You want more power for your morning workout, an afternoon lift during a long workday, or while you cheer your kids on the soccer field. Will a supplement do that?
Some will make a difference. But it’s best to talk with your doctor first. She can see it’s OK for you to take.
The most common supplements people turn to for energy include:
Caffeine. It revs up your metabolism and makes you feel like you have more physical and mental energy. If you just want a slight pick-me-up, Kathi Kemper, MD, director of the Center for Integrative Health and Wellness at Ohio State University, recommends caffeine from natural sources, such as a cup of coffee or tea, rather than supplements.
Guarana. This herb contains caffeine. Some studies show that it can help young adults with mental strain. But if you already get caffeine from other sources, such as coffee, be careful not to overdo it as it can disturb your sleep.
Ginseng. It may improve mood and energy. You can try it, but keep your expectations in check. Kemper notes that because it’s a relatively expensive herb, some products don’t contain much ginseng and instead have more filler ingredients.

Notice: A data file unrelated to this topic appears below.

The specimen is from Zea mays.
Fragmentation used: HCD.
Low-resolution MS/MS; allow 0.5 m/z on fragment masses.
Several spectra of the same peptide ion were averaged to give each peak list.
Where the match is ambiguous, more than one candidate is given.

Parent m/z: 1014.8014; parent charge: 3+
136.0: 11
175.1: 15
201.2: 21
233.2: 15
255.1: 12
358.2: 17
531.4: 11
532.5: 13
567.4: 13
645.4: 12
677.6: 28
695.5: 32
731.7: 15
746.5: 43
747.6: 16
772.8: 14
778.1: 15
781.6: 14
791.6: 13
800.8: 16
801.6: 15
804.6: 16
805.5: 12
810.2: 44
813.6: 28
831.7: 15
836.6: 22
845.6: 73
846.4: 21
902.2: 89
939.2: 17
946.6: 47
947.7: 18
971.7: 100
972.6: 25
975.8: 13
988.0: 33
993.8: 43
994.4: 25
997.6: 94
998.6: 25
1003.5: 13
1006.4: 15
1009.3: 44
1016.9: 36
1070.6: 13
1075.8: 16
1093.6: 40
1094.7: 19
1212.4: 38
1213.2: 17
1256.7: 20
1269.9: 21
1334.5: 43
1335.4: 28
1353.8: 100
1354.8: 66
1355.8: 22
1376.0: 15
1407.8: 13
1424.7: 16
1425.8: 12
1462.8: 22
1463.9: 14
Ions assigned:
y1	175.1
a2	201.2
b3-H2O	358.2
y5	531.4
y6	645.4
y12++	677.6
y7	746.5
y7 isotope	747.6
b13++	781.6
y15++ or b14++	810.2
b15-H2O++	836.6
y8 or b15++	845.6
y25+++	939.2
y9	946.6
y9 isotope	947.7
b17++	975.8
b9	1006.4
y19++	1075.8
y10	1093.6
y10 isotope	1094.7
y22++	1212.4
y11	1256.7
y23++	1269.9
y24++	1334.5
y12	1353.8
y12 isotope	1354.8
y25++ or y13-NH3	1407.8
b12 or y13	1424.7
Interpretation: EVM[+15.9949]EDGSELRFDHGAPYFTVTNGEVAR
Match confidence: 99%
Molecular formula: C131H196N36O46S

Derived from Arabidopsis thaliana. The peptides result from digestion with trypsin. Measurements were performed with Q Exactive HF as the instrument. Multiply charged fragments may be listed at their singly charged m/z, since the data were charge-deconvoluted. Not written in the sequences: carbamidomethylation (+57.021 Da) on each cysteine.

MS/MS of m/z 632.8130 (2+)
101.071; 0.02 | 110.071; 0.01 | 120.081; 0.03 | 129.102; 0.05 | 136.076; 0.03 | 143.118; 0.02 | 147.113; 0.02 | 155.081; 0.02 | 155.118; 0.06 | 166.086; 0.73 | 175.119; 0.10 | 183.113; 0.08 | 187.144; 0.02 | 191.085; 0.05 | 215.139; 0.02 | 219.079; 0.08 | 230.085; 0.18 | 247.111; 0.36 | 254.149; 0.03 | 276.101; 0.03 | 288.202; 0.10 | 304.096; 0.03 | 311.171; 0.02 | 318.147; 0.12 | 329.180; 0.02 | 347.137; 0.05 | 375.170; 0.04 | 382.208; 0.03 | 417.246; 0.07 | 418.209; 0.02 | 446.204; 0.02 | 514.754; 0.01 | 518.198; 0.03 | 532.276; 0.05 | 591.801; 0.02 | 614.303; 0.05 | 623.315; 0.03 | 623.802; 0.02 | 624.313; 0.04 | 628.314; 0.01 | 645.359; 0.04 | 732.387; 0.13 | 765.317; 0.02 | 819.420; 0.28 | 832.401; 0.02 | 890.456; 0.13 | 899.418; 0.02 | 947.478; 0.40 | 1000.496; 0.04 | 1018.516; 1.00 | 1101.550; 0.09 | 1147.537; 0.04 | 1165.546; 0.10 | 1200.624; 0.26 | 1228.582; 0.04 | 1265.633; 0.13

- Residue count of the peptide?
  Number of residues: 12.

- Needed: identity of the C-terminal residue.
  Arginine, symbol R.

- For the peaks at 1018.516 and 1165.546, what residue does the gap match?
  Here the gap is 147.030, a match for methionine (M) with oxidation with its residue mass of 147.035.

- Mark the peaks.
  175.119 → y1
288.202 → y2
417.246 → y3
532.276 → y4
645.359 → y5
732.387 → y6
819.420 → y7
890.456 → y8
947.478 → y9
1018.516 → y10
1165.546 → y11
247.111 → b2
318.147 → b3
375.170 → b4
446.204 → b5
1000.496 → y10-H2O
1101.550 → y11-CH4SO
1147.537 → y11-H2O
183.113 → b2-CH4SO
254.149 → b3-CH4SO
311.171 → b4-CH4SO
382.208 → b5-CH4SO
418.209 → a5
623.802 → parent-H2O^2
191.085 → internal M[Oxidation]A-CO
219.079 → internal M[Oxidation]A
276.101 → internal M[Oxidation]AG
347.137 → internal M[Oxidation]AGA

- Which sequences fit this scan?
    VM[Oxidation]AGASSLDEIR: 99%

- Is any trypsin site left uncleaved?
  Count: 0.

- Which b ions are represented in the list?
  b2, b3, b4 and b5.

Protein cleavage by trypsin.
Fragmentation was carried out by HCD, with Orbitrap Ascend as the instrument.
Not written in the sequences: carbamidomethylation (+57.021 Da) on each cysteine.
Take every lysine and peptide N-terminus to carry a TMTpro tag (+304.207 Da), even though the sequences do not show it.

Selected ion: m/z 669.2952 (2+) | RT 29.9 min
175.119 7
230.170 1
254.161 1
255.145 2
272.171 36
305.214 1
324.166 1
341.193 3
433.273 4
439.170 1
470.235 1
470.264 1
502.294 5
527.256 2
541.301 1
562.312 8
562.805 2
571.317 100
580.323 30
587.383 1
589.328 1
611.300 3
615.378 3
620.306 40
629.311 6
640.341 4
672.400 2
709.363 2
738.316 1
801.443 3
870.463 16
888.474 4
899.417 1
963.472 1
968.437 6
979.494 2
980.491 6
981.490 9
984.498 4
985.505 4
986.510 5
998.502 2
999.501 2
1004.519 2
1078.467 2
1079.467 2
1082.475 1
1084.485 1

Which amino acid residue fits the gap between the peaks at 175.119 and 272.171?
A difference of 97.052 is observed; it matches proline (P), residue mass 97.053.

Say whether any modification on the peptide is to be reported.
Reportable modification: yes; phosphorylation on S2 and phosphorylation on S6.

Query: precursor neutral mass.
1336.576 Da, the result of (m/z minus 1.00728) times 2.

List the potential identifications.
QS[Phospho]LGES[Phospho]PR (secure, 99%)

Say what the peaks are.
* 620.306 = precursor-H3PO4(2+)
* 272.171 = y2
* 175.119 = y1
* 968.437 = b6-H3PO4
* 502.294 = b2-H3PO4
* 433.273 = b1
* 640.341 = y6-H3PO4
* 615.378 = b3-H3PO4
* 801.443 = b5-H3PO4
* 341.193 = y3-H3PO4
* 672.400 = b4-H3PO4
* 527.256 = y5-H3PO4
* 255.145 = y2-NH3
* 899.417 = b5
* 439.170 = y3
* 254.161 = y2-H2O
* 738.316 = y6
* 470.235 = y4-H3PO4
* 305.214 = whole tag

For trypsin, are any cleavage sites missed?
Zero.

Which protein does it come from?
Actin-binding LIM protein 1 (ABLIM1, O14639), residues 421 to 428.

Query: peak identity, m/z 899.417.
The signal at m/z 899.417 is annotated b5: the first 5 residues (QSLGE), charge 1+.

Vitamin B12. “Your internal energy factories just don’t work as well without it,” Kemper says.
If you already take a multivitamin, you probably already get the recommended daily dose, so you don’t need an extra supplement. And unless you are low on B12, science doesn’t show it will give you an extra boost.
Are you vegan (you eat no meat, dairy, or other animal products)? Then you may need B12 supplements, because only animal foods have vitamin B12 naturally.
Coenzyme Q10. Your cells need this antioxidant to make energy. It’s harmless, but there is no strong evidence that it curbs fatigue, Kemper says.
More Things You Can Do to Get Energy
“Technically, energy comes from calories,” Kemper says. So you might want to have a healthy snack, like almonds and fruit, or yogurt with granola.
It’s also a good idea to drink something, because we often feel tired when we’re actually thirsty.